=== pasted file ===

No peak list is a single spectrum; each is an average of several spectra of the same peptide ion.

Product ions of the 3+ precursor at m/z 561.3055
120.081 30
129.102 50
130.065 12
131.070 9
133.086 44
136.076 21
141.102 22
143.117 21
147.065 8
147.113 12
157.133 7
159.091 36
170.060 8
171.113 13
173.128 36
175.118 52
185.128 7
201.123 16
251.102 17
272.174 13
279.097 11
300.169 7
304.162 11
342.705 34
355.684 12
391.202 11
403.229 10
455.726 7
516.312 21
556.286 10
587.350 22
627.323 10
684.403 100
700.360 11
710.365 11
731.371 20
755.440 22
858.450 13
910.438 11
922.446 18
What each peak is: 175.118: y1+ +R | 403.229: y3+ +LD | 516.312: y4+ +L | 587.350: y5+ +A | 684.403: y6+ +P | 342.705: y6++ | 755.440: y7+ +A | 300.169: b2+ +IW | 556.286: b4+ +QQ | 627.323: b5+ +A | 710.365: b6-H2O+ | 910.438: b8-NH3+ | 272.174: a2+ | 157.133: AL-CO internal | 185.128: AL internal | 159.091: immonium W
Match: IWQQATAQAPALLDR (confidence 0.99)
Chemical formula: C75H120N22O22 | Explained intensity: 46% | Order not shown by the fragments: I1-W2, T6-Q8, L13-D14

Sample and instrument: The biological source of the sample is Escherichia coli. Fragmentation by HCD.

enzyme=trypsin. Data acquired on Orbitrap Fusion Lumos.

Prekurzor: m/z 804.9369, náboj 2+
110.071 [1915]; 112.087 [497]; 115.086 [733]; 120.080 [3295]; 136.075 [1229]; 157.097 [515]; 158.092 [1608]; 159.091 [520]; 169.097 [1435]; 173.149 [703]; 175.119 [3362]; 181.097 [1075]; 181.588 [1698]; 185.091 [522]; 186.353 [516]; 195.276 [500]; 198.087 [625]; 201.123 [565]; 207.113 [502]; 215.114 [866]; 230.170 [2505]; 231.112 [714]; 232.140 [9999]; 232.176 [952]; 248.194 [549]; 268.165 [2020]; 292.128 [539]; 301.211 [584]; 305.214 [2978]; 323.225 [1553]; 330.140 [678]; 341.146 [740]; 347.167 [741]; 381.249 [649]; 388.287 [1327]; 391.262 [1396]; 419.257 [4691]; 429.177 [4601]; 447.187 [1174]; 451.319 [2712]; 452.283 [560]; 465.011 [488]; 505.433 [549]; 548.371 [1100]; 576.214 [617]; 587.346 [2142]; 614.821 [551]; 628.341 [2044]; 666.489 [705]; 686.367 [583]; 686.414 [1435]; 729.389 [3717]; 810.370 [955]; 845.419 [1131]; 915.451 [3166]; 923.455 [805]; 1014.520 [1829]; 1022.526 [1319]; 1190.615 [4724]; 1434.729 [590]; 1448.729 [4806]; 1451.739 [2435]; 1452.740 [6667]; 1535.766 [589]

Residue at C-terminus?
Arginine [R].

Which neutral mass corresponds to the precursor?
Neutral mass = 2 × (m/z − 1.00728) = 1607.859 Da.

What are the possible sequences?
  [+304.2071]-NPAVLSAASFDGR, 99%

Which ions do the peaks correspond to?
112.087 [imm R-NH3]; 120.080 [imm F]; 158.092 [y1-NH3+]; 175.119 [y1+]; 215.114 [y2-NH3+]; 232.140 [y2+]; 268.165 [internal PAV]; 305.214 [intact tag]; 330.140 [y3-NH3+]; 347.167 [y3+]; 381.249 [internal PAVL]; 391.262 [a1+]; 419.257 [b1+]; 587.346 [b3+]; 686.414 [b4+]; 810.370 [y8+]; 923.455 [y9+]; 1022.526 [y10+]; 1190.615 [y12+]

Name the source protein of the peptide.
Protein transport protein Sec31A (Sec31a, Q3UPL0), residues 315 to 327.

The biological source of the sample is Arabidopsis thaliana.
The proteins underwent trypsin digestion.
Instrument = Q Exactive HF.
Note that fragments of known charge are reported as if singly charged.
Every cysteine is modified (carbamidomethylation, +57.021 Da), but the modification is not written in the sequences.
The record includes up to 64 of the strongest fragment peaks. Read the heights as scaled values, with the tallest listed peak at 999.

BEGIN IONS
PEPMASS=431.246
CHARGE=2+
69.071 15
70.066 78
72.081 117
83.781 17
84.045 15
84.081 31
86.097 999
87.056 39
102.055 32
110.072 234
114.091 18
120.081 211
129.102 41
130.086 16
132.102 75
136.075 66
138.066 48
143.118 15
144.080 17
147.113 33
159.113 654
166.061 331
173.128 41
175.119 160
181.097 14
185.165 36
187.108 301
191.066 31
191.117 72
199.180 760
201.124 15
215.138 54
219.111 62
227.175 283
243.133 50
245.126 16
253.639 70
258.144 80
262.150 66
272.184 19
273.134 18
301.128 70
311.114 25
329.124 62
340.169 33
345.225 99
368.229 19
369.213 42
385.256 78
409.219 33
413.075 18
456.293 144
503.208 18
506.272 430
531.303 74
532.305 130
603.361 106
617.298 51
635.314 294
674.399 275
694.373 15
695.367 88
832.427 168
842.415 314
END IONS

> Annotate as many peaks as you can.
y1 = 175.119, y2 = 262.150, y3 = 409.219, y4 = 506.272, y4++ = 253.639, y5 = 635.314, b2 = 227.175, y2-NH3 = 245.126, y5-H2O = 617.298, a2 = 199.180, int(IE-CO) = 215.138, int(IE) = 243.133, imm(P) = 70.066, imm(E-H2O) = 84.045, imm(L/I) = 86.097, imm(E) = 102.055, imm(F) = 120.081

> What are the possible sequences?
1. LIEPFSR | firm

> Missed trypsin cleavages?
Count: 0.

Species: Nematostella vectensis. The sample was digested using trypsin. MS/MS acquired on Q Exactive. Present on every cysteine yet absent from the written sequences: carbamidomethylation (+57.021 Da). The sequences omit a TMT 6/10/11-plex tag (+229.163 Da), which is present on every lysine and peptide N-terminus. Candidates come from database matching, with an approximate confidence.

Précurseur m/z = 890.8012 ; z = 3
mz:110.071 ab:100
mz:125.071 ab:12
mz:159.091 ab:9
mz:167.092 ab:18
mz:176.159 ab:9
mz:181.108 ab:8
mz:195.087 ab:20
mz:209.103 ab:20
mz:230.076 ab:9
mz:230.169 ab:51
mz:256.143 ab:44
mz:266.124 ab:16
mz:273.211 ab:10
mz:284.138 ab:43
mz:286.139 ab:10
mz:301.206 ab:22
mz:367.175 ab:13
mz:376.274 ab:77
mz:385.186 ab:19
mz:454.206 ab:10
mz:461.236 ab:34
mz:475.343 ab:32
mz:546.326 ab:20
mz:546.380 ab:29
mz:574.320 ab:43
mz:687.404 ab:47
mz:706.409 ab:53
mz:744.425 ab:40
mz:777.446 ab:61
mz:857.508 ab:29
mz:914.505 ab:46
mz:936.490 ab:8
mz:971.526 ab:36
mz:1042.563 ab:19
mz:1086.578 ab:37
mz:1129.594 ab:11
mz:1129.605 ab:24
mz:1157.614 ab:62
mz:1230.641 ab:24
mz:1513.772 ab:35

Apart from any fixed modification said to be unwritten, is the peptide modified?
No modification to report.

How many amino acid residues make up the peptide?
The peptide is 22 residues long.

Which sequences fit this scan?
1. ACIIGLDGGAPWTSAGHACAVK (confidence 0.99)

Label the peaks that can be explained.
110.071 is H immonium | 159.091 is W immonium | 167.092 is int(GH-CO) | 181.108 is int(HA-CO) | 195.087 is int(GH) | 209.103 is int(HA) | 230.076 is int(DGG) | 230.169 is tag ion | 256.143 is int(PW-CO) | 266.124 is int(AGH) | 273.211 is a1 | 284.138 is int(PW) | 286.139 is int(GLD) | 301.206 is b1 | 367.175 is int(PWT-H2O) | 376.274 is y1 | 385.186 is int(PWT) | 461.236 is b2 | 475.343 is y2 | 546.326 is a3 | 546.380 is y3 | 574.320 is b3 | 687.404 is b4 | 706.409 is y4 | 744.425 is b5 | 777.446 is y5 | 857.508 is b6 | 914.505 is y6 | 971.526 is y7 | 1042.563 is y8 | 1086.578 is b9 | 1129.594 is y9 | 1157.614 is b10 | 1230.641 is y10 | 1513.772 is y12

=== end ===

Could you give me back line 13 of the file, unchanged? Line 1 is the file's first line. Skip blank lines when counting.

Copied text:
157.133 7